“Diversity” and “culture” have become business buzzwords the world over. Most companies have aspects of their strategy – vision, mission, purpose, and goals – aligned to managing and leveraging diverse workforces, and most companies speak of culture in one sense or another.
According to the ACCA report, Channelling Corporate Behaviour – Review of the Academic Literature, “a strong company culture influences behaviour in a number of quite specific ways; by controlling delivery and reward, giving direction, determining priorities, reinforcing a sense of common identity, protecting common values, determining how emotions will find expression, promoting (or preventing) ambiguity and fragmentation, reinforcing taboos, precluding (or encouraging) critical examination, and encouraging (or discouraging) relationships across social boundaries.
But why are these two issues important? To answer this question we first have to understand what diversity and culture mean within the business sense.
dictionary.com defines diversity as “the state or quality of being different or varied.” The World English Dictionary defines culture as “the total of the inherited ideas, beliefs, values, and knowledge, which constitute the shared bases of social action.”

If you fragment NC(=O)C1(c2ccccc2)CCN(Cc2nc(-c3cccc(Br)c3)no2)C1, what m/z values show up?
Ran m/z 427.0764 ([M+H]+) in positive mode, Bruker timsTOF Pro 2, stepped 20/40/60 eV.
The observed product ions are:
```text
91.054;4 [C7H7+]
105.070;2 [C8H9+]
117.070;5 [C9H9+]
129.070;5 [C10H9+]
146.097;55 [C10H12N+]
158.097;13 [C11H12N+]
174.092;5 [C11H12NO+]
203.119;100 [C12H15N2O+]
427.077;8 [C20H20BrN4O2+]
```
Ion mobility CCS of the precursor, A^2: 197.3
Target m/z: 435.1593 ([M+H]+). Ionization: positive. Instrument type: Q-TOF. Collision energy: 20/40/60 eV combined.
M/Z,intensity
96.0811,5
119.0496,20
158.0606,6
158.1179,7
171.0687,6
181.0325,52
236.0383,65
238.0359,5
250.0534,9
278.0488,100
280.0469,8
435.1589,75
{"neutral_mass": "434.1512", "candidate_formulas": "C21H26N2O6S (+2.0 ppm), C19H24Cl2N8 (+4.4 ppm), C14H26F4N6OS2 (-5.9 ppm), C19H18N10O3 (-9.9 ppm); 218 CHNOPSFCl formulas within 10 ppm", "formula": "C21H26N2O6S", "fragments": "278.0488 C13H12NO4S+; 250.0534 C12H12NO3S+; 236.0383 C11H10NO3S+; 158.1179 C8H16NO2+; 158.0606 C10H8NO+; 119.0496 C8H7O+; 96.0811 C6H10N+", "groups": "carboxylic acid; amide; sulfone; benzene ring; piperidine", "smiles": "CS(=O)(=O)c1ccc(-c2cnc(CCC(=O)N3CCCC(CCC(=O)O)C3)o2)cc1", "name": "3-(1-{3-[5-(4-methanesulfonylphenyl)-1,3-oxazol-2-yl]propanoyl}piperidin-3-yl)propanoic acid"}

Diversity in the workplace refers to the bringing together of people from diverse backgrounds – people of different races, ages, genders, religions, and socioeconomic standings. On the other hand, culture in the workplace refers to the culture of the organisation itself – to paraphrase the World English Dictionary; the organisational ideas, beliefs, values and knowledge, which constitute the shared bases of day-to-day business action. Diverse backgrounds essentially mean diverse cultures. So within an organisation, within its own culture, are many different cultures. Caleb Rosado, PhD, Professor in Sociology at Connecticut State University, defines this as multiculturalism: “Multiculturalism is a system of beliefs and behaviours that recognises and respects the presence of all diverse groups in an organisation or society, acknowledges and values their socio-cultural differences, and encourages and enables their continued contribution within an inclusive cultural context which empowers all within the organisation or society.”
When assessing diversity within the context of multiculturalism, the focus starts to shift from managing diversity to leveraging diversity, through an organisational culture of inclusion. An inclusive company culture will seek to understand the different cultures that exist within its workforce – their strengths, weaknesses, and mind-sets – and align cultural behaviour and attitude to organisational strategy and culture, as well as operational procedure to increase productivity and manage talent, which ultimately leads to increased organisational performance. Add to that an understanding of multiculturalism and the resulting ethos of inclusivity and the sky could really be the limit.